New York City Ready to Celebrate Freedom

NEW YORK—As the city is on the verge of Independence Day, it’s getting ready for one of the largest Fourth of July shows in the country.

Macy’s fireworks are set on three barges, ready to line up around the Brooklyn Bridge. The bridge is already wreathed in fireworks launching tubes. Police have barriers ready to control the crowd, as 2 million are expected to gaze upon the spectacle.

“The past couple of years weren’t so good because they put them over the Hudson River; we couldn’t see them too well,” said Jared Whittington, acoustical consultant from Brooklyn. “This year should be good if the weather holds out.”

Mayor Bill de Blasio announced Thursday afternoon the weather should hold for the show, as Hurricane Arthur, possibly reaching Category 2, “is expected to turn northeast today, and is forecast to pass well southeast of New York City on Friday.”

The south part of the FDR Drive will close at 4 p.m. The Brooklyn Bridge will close at 5 p.m., but some lane closures will occur throughout the day as more fireworks preparation may be needed on the bridge.

While enthusiasts are ready to stake out the best spots, arriving from early afternoon, others plan a more laidback approach. “We’re going to the Brooklyn Bridge, an hour earlier,” said John Kruszewski from Detroit, noting he doesn’t mind a spot further away. “If I can just see them I’m fine with that.”

Where to Go

“If it were me, I’d want to see that bridge as much as you can because it’s going to have some really neat effects this year,” advised Gary Souza, designer of the fireworks show. We have a few tips on how to do just that.

If you are watching from Manhattan, the whole area around FDR Drive between Montgomery Street and Broad Street should offer a decent view. The prime spots start at Pike Slip in the north and Broad Street in the south. The East River Bikeway, right under the south side of the Brooklyn Bridge, looks tempting, but may be the first to get filled.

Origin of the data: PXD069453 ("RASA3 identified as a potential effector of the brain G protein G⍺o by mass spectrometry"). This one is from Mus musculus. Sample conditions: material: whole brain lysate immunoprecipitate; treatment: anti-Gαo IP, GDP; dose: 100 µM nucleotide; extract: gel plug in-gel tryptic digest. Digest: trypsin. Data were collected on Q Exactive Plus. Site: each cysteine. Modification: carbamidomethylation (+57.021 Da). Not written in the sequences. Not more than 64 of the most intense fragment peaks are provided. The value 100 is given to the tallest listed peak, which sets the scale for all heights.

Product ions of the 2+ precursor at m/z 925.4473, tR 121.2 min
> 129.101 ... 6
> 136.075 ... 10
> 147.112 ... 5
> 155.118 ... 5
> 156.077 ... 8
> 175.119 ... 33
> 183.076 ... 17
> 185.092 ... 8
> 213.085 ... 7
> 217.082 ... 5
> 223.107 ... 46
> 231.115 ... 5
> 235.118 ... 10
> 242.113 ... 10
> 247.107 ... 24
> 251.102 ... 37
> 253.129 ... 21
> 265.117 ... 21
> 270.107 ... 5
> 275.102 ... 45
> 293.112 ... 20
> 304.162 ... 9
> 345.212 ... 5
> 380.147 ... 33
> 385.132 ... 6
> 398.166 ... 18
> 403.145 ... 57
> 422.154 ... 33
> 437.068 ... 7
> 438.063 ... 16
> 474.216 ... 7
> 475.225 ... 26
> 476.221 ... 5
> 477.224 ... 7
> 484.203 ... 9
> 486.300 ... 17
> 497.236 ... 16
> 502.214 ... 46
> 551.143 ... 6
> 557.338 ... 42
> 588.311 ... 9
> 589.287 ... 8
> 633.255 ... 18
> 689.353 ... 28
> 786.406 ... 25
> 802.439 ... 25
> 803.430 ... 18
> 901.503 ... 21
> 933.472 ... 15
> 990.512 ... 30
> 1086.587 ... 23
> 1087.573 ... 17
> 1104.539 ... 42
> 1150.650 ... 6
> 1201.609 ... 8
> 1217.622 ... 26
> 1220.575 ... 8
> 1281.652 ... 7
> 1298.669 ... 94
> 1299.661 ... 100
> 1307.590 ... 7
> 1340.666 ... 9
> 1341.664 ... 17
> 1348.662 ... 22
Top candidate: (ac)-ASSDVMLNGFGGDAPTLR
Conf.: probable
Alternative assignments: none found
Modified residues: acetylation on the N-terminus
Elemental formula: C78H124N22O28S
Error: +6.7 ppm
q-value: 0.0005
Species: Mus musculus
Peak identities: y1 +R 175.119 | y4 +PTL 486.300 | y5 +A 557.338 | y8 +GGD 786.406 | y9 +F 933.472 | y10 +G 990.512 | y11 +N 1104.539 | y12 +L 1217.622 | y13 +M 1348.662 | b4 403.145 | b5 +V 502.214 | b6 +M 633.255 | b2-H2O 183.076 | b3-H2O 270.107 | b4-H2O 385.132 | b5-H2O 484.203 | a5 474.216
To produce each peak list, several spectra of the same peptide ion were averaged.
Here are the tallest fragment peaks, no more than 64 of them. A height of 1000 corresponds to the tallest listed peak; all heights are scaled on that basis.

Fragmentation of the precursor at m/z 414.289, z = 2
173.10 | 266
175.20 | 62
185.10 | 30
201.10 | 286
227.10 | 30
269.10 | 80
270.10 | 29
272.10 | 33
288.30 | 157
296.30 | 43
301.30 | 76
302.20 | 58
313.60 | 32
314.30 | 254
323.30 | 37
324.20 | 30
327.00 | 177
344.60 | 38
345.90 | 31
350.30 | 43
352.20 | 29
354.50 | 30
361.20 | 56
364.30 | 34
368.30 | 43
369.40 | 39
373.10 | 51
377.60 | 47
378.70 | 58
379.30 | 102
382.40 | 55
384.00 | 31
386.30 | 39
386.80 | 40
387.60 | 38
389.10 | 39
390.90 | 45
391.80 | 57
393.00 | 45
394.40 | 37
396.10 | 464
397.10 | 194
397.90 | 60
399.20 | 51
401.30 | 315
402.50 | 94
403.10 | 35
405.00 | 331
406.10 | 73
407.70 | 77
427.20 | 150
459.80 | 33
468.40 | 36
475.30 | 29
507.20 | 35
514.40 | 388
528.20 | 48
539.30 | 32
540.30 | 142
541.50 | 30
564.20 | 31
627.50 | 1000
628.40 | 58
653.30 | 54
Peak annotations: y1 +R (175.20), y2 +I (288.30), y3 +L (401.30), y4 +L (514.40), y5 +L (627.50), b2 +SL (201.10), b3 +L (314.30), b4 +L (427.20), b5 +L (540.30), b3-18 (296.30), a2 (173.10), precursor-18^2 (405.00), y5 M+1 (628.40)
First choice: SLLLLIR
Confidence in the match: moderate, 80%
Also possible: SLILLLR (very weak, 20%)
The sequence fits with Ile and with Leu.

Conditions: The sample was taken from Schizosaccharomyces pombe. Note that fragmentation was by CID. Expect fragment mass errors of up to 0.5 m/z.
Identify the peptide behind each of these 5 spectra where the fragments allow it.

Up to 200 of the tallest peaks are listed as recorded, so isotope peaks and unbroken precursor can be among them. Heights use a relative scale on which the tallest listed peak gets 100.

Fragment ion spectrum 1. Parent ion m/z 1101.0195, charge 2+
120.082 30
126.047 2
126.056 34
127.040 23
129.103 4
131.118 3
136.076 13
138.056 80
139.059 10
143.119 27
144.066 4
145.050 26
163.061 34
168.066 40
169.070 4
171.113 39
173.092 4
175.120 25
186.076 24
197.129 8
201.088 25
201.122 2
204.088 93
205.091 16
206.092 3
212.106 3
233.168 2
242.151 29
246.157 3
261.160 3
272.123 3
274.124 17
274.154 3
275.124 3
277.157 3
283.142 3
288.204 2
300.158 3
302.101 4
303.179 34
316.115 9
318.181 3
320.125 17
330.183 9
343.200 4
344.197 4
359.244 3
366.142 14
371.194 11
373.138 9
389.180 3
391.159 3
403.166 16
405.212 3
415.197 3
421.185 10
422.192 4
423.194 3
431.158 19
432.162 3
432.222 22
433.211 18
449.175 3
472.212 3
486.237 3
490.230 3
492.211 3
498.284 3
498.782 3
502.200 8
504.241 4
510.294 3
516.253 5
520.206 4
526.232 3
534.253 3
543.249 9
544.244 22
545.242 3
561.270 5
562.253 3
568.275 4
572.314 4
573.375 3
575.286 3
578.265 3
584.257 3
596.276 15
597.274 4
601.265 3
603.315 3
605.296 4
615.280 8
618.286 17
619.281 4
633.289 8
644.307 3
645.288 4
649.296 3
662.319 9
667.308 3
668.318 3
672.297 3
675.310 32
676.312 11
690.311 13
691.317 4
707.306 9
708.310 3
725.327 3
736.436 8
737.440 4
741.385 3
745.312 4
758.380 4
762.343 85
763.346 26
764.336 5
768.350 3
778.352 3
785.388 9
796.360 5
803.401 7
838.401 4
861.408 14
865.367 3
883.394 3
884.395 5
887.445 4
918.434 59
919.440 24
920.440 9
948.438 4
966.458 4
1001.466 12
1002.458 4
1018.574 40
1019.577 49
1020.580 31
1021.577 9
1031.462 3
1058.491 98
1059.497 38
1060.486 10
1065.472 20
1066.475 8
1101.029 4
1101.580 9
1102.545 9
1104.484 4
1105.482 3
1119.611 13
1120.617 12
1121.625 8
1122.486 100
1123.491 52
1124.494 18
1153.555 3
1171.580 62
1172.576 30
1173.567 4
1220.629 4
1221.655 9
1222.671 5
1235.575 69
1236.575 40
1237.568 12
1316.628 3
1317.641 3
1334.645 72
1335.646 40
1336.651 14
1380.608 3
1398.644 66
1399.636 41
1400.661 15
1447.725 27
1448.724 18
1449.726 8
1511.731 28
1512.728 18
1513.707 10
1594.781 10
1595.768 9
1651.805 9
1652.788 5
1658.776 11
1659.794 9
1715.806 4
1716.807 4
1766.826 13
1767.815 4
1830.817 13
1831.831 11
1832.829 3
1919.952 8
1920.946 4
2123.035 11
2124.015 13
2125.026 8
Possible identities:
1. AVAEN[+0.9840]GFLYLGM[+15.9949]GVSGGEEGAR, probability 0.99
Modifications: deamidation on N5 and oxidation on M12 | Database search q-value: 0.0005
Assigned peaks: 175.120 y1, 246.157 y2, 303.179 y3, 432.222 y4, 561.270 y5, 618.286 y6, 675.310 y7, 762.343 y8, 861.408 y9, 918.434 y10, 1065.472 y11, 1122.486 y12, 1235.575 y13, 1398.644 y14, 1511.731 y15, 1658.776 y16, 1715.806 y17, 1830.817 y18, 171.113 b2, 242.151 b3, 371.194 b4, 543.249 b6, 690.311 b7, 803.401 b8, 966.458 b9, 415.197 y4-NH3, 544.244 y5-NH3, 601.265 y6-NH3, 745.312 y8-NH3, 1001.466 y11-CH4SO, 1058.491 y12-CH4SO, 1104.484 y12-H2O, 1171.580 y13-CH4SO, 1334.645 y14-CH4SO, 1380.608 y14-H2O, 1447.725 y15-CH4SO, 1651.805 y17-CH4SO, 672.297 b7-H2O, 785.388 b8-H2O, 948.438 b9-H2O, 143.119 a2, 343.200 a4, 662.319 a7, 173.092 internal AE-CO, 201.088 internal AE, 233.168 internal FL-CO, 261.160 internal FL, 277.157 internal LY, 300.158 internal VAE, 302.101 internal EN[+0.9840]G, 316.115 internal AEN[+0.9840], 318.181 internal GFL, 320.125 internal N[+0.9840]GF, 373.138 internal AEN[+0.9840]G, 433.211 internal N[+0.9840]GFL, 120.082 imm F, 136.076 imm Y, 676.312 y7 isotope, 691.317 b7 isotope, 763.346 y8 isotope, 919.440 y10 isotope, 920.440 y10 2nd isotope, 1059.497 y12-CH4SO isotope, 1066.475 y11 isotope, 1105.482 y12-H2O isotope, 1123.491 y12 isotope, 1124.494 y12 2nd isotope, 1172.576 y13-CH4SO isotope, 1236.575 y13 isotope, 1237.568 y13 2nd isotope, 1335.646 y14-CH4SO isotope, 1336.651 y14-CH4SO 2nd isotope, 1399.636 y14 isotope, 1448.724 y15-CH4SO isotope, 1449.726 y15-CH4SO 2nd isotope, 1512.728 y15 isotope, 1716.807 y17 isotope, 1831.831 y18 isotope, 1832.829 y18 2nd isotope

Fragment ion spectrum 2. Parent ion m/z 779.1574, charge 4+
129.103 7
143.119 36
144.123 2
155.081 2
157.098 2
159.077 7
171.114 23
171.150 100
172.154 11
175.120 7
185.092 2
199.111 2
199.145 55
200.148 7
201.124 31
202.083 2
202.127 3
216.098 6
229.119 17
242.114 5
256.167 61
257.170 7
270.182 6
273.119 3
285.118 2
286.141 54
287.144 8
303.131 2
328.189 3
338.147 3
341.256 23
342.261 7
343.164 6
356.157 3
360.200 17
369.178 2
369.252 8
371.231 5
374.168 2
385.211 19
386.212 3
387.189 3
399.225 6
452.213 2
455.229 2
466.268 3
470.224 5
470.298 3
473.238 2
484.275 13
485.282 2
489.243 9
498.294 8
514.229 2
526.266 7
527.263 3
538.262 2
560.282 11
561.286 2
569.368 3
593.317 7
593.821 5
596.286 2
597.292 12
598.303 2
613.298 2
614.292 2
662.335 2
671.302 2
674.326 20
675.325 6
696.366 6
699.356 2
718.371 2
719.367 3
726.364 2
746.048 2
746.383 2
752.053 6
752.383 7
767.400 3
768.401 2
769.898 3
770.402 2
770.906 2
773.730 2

Police announced that portions of the FDR Drive itself will open as viewing areas at 4 p.m., but will be blocked from entry again once filled. The accesses are from Montgomery Street, Wagner Place, and Broad Street. We recommend the Broad Street entrance—the view should be outstanding.

The closest subway stations, starting from the north, are East Broadway (F), Chambers St. (J, Z), Brooklyn Bridge (4, 5, 6,), Fulton St. (A, C, 2, 3), Wall St. (2, 3, 4, 5), Broad St. (J, Z), Bowling Green (4, 5), Whitehall St. (R), and South Ferry Loop (1).

If you will be watching in Brooklyn, enjoy excellent views from Piers 1–6 and Brooklyn Heights Promenade. It is advised that you don’t exit at the Clark St. (2, 3) subway stop to get there, as you can only exit through elevators. It may be better to use High St. (A, C), York St. (F), Court St. (R), or even Borough Hall (2, 3) stops. The walk is a bit longer, about half a mile from Borough Hall, but may be more pleasant, avoiding the worst crowds.

For people who don’t plan to come in the early afternoon, getting a prime spot on Pier 1 may be a lost cause. The promenade is a recommended location, as it is spacious, with multiple exits, and provides an amazing view.

Street Closures, as Announced by NYPD

FDR Highway in both directions from Battery Park Underpass to Houston Street from 4 p.m. until 1 a.m., July 5, or until cleanup is complete.

South Street in both directions from Montgomery to State streets from 4 p.m. until 1 a.m., July 5, or until cleanup is complete.

Front Street from Old Slip to Dover Street from 4 p.m. until 1 a.m., July 5, or until cleanup is complete.

Eastbound Brooklyn Bridge traffic from 5 p.m. until 1 a.m., July 5, or until cleanup is complete.

Westbound Brooklyn Bridge traffic from 5 p.m. until 1 a.m., July 5, or until cleanup is complete.

Additional reporting by Jonathan Zhou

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